What is the physical product form that you are looking for? Here at Ulbrich for example, we offer multiple product forms such as round and flat wire, strip, foil and complex shaped wire.

product forms


What is the aesthetic look of the material? (#2, 2d, Bright, etc.) Although the finish of material might not be that important for some end uses, for others it can be critical. It is very important to include the desired finish of your material, as certain applications are Surface Critical! For instance, any metal that will be inserted into the human body would need to be free of all cosmetic blemishes that may cause complications later on in the device’s life.


How much material would you like to purchase? (Weight or Feet). This is another obvious addition to your RFQ. Are you looking for a sample, spot buy, or a recurring purchase?


Do you have AMS of ASTM specs, or even internal company specifications that the material must adhere to? If so, don’t be afraid to attach these to the inquiry! Although most companies have a wide variety of industry standard specifications at their disposal, it is always beneficial to also attach any relevant specifications that your company has come up with. In certain situations, the seller’s Quality Department can actually be a driving factor on whether an item will be quotable based on what is outlined in the specifications.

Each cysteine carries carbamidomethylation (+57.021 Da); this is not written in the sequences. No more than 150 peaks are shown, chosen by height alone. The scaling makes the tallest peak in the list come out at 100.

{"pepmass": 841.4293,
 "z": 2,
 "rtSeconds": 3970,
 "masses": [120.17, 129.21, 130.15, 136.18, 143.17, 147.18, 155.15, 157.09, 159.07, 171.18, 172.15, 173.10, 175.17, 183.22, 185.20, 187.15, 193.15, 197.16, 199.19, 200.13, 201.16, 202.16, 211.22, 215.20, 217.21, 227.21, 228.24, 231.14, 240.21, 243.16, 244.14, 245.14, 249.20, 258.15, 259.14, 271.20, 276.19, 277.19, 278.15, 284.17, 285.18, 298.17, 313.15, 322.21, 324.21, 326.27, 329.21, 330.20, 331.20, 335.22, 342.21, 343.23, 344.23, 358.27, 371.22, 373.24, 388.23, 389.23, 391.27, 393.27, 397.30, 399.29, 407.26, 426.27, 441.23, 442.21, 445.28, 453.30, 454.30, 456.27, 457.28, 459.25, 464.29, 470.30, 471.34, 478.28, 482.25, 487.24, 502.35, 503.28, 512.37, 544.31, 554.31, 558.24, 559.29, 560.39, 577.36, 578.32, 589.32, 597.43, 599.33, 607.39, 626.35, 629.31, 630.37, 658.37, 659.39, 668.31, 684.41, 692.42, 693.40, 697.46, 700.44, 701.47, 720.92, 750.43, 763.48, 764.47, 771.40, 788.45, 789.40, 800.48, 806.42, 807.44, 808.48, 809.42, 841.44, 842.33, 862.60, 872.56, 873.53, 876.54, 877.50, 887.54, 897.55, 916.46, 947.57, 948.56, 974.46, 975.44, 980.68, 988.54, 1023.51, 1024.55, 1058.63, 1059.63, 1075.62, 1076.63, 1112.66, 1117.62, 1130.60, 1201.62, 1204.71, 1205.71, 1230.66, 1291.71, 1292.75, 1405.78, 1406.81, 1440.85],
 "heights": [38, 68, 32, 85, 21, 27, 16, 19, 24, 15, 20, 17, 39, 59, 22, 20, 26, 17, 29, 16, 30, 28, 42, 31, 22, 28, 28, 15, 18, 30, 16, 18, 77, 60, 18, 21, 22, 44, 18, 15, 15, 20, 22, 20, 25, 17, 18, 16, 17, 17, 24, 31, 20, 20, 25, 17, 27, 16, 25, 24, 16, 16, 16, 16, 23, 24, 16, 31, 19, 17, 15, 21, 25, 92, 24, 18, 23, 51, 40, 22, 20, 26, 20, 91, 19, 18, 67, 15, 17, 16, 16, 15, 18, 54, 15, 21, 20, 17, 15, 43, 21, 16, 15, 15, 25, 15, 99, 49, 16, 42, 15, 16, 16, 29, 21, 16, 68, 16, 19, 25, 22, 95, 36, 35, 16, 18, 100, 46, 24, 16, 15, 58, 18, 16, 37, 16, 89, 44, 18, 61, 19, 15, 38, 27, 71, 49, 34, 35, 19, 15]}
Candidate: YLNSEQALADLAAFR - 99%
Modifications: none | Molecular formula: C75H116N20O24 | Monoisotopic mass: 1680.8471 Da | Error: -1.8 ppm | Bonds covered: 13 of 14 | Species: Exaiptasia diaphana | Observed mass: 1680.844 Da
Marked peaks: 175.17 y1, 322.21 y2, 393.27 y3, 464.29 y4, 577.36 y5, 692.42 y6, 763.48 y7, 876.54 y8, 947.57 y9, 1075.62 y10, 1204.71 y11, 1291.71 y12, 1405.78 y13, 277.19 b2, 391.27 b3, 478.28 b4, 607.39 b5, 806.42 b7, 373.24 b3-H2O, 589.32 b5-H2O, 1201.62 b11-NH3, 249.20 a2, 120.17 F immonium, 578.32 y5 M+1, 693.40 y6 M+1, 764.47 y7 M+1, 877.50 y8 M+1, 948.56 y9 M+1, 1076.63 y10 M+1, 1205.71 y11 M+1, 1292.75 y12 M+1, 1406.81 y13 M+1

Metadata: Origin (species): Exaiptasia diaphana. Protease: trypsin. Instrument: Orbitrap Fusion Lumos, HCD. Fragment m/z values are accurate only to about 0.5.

Drawings or End Use/Application

Drawing mechanical parts

Engineering drawings of the end use / final part are incredibly helpful to material suppliers. This helps the seller get a crystal-clear understanding of the intricate details and needs you have as well as the processes being performed to achieve your end product. This helps us tailor our processing of the material to fit your unique needs, and gives us information on the environment that the requested material will end up in. What is the actual item that the metal is going into? Examples could be a Pacemaker, Heat exchanger, Tool Wrap, and the list goes on and on!

Expected annual usage

Is this a one-time purchase? Is it a recurring item that you would need to purchase multiple times a year? Understanding your expected annual usage helps your metal supplier to understand what the demand is for the alloy you're requesting. This can increase the likelihood of receiving a quote for a non-standard alloy. If your expected usage is higher, your supplier may stock that material just for you!

Employees collaborating

All of the items listed above are crucial pieces of the puzzle for the salesperson to be able to generate a quote. If most or all the questions listed above are answered, then you can expect to receive more accurate quotes that hit your inbox more quickly. This ultimately saves you time, money, and potential headaches.

If your organization manufactures products from strip or wire, and you’re looking to resource more material, Ulbrich has you covered! Start your metal buying process by filling out our ‘Request for Quote’ form here! Then you will see the full impact of Ulbrich’s world class customer service and support for your Stainless Steel and Special Metals needs. Happy hunting!